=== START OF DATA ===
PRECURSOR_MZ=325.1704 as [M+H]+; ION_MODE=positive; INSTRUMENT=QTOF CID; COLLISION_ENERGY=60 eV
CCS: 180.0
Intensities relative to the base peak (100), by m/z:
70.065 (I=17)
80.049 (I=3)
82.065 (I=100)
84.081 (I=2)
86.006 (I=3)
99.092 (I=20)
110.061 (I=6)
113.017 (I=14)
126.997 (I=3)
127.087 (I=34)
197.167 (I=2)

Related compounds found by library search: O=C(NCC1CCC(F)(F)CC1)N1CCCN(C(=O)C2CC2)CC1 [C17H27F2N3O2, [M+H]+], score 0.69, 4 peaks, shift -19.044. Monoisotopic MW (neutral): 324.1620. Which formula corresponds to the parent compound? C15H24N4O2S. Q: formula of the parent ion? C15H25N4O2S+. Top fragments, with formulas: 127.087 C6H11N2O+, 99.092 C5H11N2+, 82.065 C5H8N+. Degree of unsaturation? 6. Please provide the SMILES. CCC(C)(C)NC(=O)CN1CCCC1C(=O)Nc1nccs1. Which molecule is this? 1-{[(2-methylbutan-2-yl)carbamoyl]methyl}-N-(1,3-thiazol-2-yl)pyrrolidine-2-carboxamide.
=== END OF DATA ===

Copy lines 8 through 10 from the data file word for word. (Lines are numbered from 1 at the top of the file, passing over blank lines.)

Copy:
86.006 (I=3)
99.092 (I=20)
110.061 (I=6)